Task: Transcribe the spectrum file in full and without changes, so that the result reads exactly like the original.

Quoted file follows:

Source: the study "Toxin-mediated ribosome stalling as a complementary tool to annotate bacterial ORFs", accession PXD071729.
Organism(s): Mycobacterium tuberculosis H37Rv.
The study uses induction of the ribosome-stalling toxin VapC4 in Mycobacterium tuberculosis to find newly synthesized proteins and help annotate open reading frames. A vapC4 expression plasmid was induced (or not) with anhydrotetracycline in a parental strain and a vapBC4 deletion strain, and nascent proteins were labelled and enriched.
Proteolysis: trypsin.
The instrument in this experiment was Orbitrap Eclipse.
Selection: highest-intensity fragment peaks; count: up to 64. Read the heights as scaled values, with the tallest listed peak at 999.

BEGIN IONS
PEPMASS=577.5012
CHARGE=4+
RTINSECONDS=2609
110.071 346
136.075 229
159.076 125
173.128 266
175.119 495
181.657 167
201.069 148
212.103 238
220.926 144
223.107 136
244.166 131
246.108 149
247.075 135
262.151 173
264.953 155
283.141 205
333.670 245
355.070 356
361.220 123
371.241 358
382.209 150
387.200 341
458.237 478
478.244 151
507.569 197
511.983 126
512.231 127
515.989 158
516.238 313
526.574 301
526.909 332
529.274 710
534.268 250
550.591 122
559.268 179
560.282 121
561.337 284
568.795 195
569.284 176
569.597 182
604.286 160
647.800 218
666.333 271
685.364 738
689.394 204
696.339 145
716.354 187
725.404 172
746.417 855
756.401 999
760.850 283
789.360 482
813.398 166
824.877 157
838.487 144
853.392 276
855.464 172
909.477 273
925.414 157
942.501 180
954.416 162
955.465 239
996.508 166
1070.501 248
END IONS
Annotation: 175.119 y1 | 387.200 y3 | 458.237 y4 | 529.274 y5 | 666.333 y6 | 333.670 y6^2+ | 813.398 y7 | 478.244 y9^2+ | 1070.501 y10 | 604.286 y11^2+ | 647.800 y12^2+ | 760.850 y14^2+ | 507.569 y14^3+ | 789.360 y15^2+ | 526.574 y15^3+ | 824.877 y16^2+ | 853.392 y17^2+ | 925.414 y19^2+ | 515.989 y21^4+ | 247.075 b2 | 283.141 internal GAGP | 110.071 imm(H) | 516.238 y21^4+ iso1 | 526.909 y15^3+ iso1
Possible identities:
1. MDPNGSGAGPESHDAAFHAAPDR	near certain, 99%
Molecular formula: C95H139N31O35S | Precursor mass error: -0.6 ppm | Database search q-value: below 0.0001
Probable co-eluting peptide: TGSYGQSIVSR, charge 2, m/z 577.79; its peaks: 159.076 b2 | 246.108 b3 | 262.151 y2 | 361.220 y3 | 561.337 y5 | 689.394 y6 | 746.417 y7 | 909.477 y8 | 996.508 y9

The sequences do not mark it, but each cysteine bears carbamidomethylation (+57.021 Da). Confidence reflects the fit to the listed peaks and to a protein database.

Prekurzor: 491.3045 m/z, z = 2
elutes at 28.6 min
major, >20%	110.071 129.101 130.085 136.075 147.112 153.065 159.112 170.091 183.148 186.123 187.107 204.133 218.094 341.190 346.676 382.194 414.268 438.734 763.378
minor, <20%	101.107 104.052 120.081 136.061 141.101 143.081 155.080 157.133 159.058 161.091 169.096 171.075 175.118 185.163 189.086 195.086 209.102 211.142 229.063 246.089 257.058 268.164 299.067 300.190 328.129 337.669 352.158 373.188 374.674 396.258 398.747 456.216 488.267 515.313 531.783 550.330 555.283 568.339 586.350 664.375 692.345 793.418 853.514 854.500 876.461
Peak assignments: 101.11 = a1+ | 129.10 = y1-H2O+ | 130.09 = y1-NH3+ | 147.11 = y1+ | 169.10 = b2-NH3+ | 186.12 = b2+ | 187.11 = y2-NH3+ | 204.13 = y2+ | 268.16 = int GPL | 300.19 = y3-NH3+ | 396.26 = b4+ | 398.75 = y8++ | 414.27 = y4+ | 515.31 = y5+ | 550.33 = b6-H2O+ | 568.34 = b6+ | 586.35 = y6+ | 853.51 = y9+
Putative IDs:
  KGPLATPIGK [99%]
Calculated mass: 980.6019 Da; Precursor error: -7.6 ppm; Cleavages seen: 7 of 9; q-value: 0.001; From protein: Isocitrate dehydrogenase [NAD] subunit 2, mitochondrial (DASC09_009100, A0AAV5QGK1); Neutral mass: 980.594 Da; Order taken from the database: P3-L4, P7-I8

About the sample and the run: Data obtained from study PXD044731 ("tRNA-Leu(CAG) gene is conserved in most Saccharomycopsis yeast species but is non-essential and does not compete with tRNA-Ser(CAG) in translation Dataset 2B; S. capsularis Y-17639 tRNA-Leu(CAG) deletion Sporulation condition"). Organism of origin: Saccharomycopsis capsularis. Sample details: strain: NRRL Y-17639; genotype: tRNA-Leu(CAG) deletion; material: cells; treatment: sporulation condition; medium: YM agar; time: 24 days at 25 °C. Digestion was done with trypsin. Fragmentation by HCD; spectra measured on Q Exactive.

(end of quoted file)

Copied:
Source: the study "Toxin-mediated ribosome stalling as a complementary tool to annotate bacterial ORFs", accession PXD071729.
Organism(s): Mycobacterium tuberculosis H37Rv.
The study uses induction of the ribosome-stalling toxin VapC4 in Mycobacterium tuberculosis to find newly synthesized proteins and help annotate open reading frames. A vapC4 expression plasmid was induced (or not) with anhydrotetracycline in a parental strain and a vapBC4 deletion strain, and nascent proteins were labelled and enriched.
Proteolysis: trypsin.
The instrument in this experiment was Orbitrap Eclipse.
Selection: highest-intensity fragment peaks; count: up to 64. Read the heights as scaled values, with the tallest listed peak at 999.

BEGIN IONS
PEPMASS=577.5012
CHARGE=4+
RTINSECONDS=2609
110.071 346
136.075 229
159.076 125
173.128 266
175.119 495
181.657 167
201.069 148
212.103 238
220.926 144
223.107 136
244.166 131
246.108 149
247.075 135
262.151 173
264.953 155
283.141 205
333.670 245
355.070 356
361.220 123
371.241 358
382.209 150
387.200 341
458.237 478
478.244 151
507.569 197
511.983 126
512.231 127
515.989 158
516.238 313
526.574 301
526.909 332
529.274 710
534.268 250
550.591 122
559.268 179
560.282 121
561.337 284
568.795 195
569.284 176
569.597 182
604.286 160
647.800 218
666.333 271
685.364 738
689.394 204
696.339 145
716.354 187
725.404 172
746.417 855
756.401 999
760.850 283
789.360 482
813.398 166
824.877 157
838.487 144
853.392 276
855.464 172
909.477 273
925.414 157
942.501 180
954.416 162
955.465 239
996.508 166
1070.501 248
END IONS
Annotation: 175.119 y1 | 387.200 y3 | 458.237 y4 | 529.274 y5 | 666.333 y6 | 333.670 y6^2+ | 813.398 y7 | 478.244 y9^2+ | 1070.501 y10 | 604.286 y11^2+ | 647.800 y12^2+ | 760.850 y14^2+ | 507.569 y14^3+ | 789.360 y15^2+ | 526.574 y15^3+ | 824.877 y16^2+ | 853.392 y17^2+ | 925.414 y19^2+ | 515.989 y21^4+ | 247.075 b2 | 283.141 internal GAGP | 110.071 imm(H) | 516.238 y21^4+ iso1 | 526.909 y15^3+ iso1
Possible identities:
1. MDPNGSGAGPESHDAAFHAAPDR	near certain, 99%
Molecular formula: C95H139N31O35S | Precursor mass error: -0.6 ppm | Database search q-value: below 0.0001
Probable co-eluting peptide: TGSYGQSIVSR, charge 2, m/z 577.79; its peaks: 159.076 b2 | 246.108 b3 | 262.151 y2 | 361.220 y3 | 561.337 y5 | 689.394 y6 | 746.417 y7 | 909.477 y8 | 996.508 y9

The sequences do not mark it, but each cysteine bears carbamidomethylation (+57.021 Da). Confidence reflects the fit to the listed peaks and to a protein database.

Prekurzor: 491.3045 m/z, z = 2
elutes at 28.6 min
major, >20%	110.071 129.101 130.085 136.075 147.112 153.065 159.112 170.091 183.148 186.123 187.107 204.133 218.094 341.190 346.676 382.194 414.268 438.734 763.378
minor, <20%	101.107 104.052 120.081 136.061 141.101 143.081 155.080 157.133 159.058 161.091 169.096 171.075 175.118 185.163 189.086 195.086 209.102 211.142 229.063 246.089 257.058 268.164 299.067 300.190 328.129 337.669 352.158 373.188 374.674 396.258 398.747 456.216 488.267 515.313 531.783 550.330 555.283 568.339 586.350 664.375 692.345 793.418 853.514 854.500 876.461
Peak assignments: 101.11 = a1+ | 129.10 = y1-H2O+ | 130.09 = y1-NH3+ | 147.11 = y1+ | 169.10 = b2-NH3+ | 186.12 = b2+ | 187.11 = y2-NH3+ | 204.13 = y2+ | 268.16 = int GPL | 300.19 = y3-NH3+ | 396.26 = b4+ | 398.75 = y8++ | 414.27 = y4+ | 515.31 = y5+ | 550.33 = b6-H2O+ | 568.34 = b6+ | 586.35 = y6+ | 853.51 = y9+
Putative IDs:
  KGPLATPIGK [99%]
Calculated mass: 980.6019 Da; Precursor error: -7.6 ppm; Cleavages seen: 7 of 9; q-value: 0.001; From protein: Isocitrate dehydrogenase [NAD] subunit 2, mitochondrial (DASC09_009100, A0AAV5QGK1); Neutral mass: 980.594 Da; Order taken from the database: P3-L4, P7-I8

About the sample and the run: Data obtained from study PXD044731 ("tRNA-Leu(CAG) gene is conserved in most Saccharomycopsis yeast species but is non-essential and does not compete with tRNA-Ser(CAG) in translation Dataset 2B; S. capsularis Y-17639 tRNA-Leu(CAG) deletion Sporulation condition"). Organism of origin: Saccharomycopsis capsularis. Sample details: strain: NRRL Y-17639; genotype: tRNA-Leu(CAG) deletion; material: cells; treatment: sporulation condition; medium: YM agar; time: 24 days at 25 °C. Digestion was done with trypsin. Fragmentation by HCD; spectra measured on Q Exactive.